At a meeting of the Wesleyan Missionary Society, the Rev. R. Young, of Truro, mentioned a very remarkable fact that had taken place in Cornwall:

“ Two men were working together in a mine, and having prepared to blast the rock, and laid the train, the latter became by accident lighted. In a few minutes a tremendous explosion they knew was inevitable, and the rock must be rent in a thousand pieces. On perceiving their danger, they both leaped into the bucket, and called to the man on the surface to draw them up. He endeavoured to do so, but his arm was found too feeble to raise the bucket while both the men were in it. What was to be done? The burning fuse, which could not be extinguished, was now within a few feet of the powder; a moment or two, and the explosion must take place. At this awful crisis, one of the men, addressing the other, said, You shall live, and I will die ;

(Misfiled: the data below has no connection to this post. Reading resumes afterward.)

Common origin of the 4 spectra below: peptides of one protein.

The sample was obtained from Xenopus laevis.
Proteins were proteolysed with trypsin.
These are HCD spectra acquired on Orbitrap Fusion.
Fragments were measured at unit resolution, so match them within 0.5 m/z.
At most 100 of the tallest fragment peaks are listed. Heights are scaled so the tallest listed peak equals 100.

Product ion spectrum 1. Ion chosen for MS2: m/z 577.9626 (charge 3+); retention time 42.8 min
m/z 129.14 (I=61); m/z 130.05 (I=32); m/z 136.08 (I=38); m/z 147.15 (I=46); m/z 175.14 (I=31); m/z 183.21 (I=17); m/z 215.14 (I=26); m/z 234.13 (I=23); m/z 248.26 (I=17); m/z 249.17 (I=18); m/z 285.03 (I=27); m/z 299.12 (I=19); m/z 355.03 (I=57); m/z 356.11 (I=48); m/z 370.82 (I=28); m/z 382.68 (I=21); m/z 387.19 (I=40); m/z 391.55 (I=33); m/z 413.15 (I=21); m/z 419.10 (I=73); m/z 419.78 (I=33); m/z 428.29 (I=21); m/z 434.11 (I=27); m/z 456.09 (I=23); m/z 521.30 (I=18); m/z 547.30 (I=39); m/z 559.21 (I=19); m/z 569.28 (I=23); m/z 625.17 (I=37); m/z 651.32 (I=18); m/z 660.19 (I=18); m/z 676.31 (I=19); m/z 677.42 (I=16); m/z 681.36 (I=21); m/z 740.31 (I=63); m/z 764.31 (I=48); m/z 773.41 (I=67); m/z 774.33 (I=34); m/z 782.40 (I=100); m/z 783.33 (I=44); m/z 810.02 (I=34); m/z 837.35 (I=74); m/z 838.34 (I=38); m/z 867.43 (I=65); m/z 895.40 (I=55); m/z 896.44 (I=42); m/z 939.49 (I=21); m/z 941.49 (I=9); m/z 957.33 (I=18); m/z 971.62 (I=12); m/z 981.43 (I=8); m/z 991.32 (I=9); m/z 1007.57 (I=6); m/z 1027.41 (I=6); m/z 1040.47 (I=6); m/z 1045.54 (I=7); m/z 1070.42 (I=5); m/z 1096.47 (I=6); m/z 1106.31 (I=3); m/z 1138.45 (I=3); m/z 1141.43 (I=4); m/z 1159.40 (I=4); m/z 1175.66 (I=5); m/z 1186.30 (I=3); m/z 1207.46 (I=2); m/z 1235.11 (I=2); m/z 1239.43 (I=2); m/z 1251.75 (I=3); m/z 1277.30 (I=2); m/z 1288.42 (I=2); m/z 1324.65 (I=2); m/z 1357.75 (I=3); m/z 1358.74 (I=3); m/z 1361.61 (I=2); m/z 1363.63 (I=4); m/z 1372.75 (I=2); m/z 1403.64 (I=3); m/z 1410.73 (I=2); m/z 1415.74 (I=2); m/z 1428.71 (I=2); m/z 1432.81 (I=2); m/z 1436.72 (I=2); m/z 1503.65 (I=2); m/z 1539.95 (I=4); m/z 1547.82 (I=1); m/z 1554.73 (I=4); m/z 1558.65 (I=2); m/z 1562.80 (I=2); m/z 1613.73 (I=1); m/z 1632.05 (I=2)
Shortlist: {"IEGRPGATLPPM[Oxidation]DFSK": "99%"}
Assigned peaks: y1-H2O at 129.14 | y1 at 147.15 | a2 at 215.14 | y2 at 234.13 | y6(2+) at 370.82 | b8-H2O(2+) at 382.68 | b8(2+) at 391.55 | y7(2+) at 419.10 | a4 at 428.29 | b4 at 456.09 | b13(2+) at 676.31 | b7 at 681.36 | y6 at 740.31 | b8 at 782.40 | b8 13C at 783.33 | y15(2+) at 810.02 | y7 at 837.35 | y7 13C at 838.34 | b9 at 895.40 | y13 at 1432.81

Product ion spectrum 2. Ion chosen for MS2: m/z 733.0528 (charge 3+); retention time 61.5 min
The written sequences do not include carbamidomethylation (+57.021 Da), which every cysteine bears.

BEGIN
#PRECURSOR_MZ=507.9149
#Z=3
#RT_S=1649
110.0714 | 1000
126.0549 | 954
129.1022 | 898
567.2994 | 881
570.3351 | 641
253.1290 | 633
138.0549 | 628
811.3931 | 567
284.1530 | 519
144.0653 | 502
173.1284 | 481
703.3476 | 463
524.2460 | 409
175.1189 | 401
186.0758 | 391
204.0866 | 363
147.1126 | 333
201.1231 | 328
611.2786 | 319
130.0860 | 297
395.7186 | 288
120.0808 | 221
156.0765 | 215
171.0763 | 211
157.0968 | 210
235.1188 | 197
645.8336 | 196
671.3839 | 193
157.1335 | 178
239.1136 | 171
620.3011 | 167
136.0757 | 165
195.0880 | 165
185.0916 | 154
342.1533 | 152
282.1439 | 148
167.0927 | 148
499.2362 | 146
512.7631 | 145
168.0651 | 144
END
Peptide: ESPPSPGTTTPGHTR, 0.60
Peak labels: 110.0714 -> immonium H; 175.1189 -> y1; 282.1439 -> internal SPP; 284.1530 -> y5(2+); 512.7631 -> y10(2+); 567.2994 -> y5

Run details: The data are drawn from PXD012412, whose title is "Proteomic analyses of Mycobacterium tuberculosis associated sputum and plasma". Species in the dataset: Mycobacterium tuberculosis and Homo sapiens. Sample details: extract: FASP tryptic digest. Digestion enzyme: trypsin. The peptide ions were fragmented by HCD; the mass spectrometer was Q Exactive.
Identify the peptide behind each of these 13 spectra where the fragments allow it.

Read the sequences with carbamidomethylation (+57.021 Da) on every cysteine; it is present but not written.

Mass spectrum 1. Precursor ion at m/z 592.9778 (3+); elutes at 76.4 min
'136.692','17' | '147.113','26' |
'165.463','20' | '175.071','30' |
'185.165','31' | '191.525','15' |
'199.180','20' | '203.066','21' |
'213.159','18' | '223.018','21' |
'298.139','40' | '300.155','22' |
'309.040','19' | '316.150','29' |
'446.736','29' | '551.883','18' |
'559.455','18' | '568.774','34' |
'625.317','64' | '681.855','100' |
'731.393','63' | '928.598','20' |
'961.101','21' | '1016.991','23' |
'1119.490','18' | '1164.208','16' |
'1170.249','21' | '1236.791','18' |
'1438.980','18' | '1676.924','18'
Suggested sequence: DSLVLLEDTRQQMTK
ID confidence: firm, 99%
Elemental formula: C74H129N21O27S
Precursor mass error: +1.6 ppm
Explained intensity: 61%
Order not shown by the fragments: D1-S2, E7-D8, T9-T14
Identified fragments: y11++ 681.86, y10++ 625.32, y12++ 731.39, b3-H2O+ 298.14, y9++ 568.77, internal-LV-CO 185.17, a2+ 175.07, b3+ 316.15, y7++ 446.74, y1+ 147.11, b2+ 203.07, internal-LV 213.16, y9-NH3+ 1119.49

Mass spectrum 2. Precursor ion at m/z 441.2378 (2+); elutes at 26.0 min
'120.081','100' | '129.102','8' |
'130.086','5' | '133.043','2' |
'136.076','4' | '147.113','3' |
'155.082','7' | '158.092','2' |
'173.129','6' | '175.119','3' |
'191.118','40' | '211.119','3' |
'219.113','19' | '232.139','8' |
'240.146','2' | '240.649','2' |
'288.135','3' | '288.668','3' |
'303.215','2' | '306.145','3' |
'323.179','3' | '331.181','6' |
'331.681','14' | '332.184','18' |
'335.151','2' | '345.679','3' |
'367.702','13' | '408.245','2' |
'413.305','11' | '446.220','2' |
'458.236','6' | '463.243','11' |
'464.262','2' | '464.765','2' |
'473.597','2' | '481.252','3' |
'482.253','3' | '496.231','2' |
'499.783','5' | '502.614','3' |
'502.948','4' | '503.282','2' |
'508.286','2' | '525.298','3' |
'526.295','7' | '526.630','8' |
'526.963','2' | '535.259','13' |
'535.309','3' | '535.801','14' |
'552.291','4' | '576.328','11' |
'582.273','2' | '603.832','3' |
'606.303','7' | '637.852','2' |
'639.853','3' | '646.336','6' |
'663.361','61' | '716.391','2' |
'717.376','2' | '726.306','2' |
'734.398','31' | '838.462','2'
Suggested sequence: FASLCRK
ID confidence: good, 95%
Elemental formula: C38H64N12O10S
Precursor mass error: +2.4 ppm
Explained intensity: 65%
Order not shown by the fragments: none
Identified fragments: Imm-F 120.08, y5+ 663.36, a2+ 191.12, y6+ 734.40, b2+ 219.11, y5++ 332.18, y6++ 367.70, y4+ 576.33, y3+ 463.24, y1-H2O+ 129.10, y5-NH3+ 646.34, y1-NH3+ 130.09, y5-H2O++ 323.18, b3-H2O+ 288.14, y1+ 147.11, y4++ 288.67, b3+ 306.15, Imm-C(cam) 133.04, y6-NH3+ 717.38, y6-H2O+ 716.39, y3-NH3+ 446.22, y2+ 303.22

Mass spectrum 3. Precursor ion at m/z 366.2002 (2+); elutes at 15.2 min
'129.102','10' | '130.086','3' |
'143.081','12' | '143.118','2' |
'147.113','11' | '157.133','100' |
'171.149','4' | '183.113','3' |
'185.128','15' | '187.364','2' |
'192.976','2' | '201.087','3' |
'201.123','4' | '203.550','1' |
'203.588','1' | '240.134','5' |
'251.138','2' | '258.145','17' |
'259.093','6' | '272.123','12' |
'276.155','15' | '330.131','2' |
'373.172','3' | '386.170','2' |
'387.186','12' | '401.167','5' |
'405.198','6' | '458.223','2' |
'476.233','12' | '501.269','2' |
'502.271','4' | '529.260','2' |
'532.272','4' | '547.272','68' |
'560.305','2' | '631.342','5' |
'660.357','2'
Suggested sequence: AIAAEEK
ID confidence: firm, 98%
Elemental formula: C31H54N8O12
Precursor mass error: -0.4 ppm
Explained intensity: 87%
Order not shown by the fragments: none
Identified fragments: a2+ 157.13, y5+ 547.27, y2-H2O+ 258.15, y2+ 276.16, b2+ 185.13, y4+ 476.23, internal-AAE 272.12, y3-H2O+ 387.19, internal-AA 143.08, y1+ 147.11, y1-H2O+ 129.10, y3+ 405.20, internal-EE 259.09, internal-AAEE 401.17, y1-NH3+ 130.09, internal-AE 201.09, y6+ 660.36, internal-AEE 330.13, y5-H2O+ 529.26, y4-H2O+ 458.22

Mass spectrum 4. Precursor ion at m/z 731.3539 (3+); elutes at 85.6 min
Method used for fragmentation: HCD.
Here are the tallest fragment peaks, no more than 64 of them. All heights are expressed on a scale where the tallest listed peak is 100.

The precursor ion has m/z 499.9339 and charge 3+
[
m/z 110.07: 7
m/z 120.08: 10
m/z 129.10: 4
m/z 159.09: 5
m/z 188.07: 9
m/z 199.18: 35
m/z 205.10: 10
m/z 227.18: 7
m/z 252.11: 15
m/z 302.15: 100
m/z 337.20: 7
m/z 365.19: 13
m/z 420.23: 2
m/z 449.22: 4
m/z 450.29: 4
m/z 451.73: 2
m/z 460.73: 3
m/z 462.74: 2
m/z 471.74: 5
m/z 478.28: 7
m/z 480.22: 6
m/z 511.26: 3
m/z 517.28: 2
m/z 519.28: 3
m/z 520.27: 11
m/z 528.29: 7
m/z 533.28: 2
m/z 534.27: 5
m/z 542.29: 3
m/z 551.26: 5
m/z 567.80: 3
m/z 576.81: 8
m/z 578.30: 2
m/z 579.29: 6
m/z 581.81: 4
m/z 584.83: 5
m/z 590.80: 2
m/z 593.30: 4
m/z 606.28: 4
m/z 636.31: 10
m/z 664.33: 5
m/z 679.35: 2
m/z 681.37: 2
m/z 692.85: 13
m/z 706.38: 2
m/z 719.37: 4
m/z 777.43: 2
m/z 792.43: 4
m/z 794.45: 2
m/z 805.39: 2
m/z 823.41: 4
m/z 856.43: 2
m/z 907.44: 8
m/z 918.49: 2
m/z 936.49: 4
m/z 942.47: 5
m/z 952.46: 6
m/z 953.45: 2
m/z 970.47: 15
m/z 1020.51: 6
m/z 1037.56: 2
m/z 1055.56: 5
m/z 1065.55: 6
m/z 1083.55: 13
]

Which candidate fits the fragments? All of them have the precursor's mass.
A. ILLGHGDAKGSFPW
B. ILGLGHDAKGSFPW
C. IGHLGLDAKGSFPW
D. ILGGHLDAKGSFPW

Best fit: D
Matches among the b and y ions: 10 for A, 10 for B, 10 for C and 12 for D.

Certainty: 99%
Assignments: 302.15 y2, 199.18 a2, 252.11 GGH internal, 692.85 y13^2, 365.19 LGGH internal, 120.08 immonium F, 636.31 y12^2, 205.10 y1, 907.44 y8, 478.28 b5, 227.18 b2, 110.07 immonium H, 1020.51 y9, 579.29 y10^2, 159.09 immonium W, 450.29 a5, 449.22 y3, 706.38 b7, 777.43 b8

for an impenitent sinner, and if you now die, your soul will be lost; but if I die, I know that, by the grace of the Lord Jesus Christ, I shall be taken to himself.' And so saying, without waiting for a reply, he leaped out of the bucket, and prayerfully waited the result. On the other reaching the surface he bent over the shaft to ascertain the fate of his companion. At that moment a terrific explosion was heard ; a portion of the rock was thrown up and smote him on the forehead, leaving an indelible mark to remind him of his danger and deliverance. But the man of God, when they came to search for him, was found arched over by the fragments of broken rock in the mine, uninjured, and rejoicing in the Lord. This magnanimous miner exhibited in this act an amount of disinterested love and charity which has seldom been equalled, and is never found but in connexion with the love of Christ. Here is none of that unholy daring of which we see instances among the heroes of Greece and Rome, who, actuated solely by a love of notoriety, inflicted upon themselves tortures, and even death ; but that pure Christian charity which, at all 'hazards, even at the sacrifice of life itself, seeks to save the immortal soul of man.”